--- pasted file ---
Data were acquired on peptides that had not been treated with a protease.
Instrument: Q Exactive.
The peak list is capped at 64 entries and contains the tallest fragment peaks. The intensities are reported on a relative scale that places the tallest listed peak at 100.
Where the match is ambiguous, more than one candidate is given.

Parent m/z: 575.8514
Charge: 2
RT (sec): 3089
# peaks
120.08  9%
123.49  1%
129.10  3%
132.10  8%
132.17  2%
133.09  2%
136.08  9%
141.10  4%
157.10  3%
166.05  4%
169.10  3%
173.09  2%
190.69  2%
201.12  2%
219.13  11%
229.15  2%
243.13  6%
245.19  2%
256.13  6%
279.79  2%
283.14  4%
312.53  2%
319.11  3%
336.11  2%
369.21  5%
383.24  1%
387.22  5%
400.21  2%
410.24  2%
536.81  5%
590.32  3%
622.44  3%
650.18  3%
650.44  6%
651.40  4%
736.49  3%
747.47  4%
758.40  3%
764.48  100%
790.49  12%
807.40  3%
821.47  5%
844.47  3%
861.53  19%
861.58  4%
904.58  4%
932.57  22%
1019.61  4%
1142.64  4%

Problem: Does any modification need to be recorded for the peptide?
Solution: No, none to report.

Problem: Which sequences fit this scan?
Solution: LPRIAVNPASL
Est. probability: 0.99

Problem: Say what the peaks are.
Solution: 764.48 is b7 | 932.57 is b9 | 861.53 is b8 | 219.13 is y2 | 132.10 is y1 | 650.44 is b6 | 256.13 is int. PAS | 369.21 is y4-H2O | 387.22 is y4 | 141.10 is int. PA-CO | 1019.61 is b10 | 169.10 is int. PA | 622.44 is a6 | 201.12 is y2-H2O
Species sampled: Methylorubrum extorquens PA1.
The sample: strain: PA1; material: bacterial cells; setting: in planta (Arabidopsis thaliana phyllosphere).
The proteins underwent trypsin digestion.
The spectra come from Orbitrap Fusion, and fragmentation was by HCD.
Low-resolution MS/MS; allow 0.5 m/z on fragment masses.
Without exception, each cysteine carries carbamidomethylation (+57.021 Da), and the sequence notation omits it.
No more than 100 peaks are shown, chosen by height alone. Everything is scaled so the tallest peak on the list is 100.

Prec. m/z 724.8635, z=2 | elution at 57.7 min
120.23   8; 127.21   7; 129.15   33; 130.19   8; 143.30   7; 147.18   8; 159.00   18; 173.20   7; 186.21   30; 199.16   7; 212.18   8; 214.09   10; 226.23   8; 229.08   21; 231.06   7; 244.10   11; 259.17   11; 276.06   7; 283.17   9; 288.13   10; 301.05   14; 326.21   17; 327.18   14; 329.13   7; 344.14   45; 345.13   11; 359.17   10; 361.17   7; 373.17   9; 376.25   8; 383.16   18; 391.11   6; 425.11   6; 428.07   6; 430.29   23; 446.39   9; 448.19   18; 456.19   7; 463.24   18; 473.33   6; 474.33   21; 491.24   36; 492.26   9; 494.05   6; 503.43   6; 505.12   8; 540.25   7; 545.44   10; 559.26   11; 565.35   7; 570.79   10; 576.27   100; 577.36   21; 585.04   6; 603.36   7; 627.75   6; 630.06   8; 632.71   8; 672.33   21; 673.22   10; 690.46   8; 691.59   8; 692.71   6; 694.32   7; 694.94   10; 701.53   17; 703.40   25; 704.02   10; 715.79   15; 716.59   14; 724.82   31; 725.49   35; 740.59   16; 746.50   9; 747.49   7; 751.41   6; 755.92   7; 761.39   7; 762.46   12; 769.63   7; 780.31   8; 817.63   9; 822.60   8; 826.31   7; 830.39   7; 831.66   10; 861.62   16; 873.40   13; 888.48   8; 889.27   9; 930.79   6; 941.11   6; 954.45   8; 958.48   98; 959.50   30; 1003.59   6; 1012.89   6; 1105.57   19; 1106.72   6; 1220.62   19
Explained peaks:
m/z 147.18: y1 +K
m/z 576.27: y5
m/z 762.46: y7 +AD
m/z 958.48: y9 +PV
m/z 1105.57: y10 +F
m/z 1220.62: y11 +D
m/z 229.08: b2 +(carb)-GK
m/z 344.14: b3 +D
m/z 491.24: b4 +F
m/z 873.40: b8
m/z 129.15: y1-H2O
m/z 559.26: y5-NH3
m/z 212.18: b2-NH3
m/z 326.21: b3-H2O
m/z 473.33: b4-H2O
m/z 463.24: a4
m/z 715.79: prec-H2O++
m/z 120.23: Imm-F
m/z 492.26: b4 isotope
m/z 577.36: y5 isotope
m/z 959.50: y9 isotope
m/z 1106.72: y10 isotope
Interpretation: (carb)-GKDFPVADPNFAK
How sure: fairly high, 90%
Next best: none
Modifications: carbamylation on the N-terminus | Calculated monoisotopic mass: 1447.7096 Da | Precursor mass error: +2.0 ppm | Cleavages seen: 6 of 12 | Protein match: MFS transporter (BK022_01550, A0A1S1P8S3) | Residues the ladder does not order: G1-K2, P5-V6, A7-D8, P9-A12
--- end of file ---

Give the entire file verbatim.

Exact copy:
Data were acquired on peptides that had not been treated with a protease.
Instrument: Q Exactive.
The peak list is capped at 64 entries and contains the tallest fragment peaks. The intensities are reported on a relative scale that places the tallest listed peak at 100.
Where the match is ambiguous, more than one candidate is given.

Parent m/z: 575.8514
Charge: 2
RT (sec): 3089
# peaks
120.08  9%
123.49  1%
129.10  3%
132.10  8%
132.17  2%
133.09  2%
136.08  9%
141.10  4%
157.10  3%
166.05  4%
169.10  3%
173.09  2%
190.69  2%
201.12  2%
219.13  11%
229.15  2%
243.13  6%
245.19  2%
256.13  6%
279.79  2%
283.14  4%
312.53  2%
319.11  3%
336.11  2%
369.21  5%
383.24  1%
387.22  5%
400.21  2%
410.24  2%
536.81  5%
590.32  3%
622.44  3%
650.18  3%
650.44  6%
651.40  4%
736.49  3%
747.47  4%
758.40  3%
764.48  100%
790.49  12%
807.40  3%
821.47  5%
844.47  3%
861.53  19%
861.58  4%
904.58  4%
932.57  22%
1019.61  4%
1142.64  4%

Problem: Does any modification need to be recorded for the peptide?
Solution: No, none to report.

Problem: Which sequences fit this scan?
Solution: LPRIAVNPASL
Est. probability: 0.99

Problem: Say what the peaks are.
Solution: 764.48 is b7 | 932.57 is b9 | 861.53 is b8 | 219.13 is y2 | 132.10 is y1 | 650.44 is b6 | 256.13 is int. PAS | 369.21 is y4-H2O | 387.22 is y4 | 141.10 is int. PA-CO | 1019.61 is b10 | 169.10 is int. PA | 622.44 is a6 | 201.12 is y2-H2O
Species sampled: Methylorubrum extorquens PA1.
The sample: strain: PA1; material: bacterial cells; setting: in planta (Arabidopsis thaliana phyllosphere).
The proteins underwent trypsin digestion.
The spectra come from Orbitrap Fusion, and fragmentation was by HCD.
Low-resolution MS/MS; allow 0.5 m/z on fragment masses.
Without exception, each cysteine carries carbamidomethylation (+57.021 Da), and the sequence notation omits it.
No more than 100 peaks are shown, chosen by height alone. Everything is scaled so the tallest peak on the list is 100.

Prec. m/z 724.8635, z=2 | elution at 57.7 min
120.23   8; 127.21   7; 129.15   33; 130.19   8; 143.30   7; 147.18   8; 159.00   18; 173.20   7; 186.21   30; 199.16   7; 212.18   8; 214.09   10; 226.23   8; 229.08   21; 231.06   7; 244.10   11; 259.17   11; 276.06   7; 283.17   9; 288.13   10; 301.05   14; 326.21   17; 327.18   14; 329.13   7; 344.14   45; 345.13   11; 359.17   10; 361.17   7; 373.17   9; 376.25   8; 383.16   18; 391.11   6; 425.11   6; 428.07   6; 430.29   23; 446.39   9; 448.19   18; 456.19   7; 463.24   18; 473.33   6; 474.33   21; 491.24   36; 492.26   9; 494.05   6; 503.43   6; 505.12   8; 540.25   7; 545.44   10; 559.26   11; 565.35   7; 570.79   10; 576.27   100; 577.36   21; 585.04   6; 603.36   7; 627.75   6; 630.06   8; 632.71   8; 672.33   21; 673.22   10; 690.46   8; 691.59   8; 692.71   6; 694.32   7; 694.94   10; 701.53   17; 703.40   25; 704.02   10; 715.79   15; 716.59   14; 724.82   31; 725.49   35; 740.59   16; 746.50   9; 747.49   7; 751.41   6; 755.92   7; 761.39   7; 762.46   12; 769.63   7; 780.31   8; 817.63   9; 822.60   8; 826.31   7; 830.39   7; 831.66   10; 861.62   16; 873.40   13; 888.48   8; 889.27   9; 930.79   6; 941.11   6; 954.45   8; 958.48   98; 959.50   30; 1003.59   6; 1012.89   6; 1105.57   19; 1106.72   6; 1220.62   19
Explained peaks:
m/z 147.18: y1 +K
m/z 576.27: y5
m/z 762.46: y7 +AD
m/z 958.48: y9 +PV
m/z 1105.57: y10 +F
m/z 1220.62: y11 +D
m/z 229.08: b2 +(carb)-GK
m/z 344.14: b3 +D
m/z 491.24: b4 +F
m/z 873.40: b8
m/z 129.15: y1-H2O
m/z 559.26: y5-NH3
m/z 212.18: b2-NH3
m/z 326.21: b3-H2O
m/z 473.33: b4-H2O
m/z 463.24: a4
m/z 715.79: prec-H2O++
m/z 120.23: Imm-F
m/z 492.26: b4 isotope
m/z 577.36: y5 isotope
m/z 959.50: y9 isotope
m/z 1106.72: y10 isotope
Interpretation: (carb)-GKDFPVADPNFAK
How sure: fairly high, 90%
Next best: none
Modifications: carbamylation on the N-terminus | Calculated monoisotopic mass: 1447.7096 Da | Precursor mass error: +2.0 ppm | Cleavages seen: 6 of 12 | Protein match: MFS transporter (BK022_01550, A0A1S1P8S3) | Residues the ladder does not order: G1-K2, P5-V6, A7-D8, P9-A12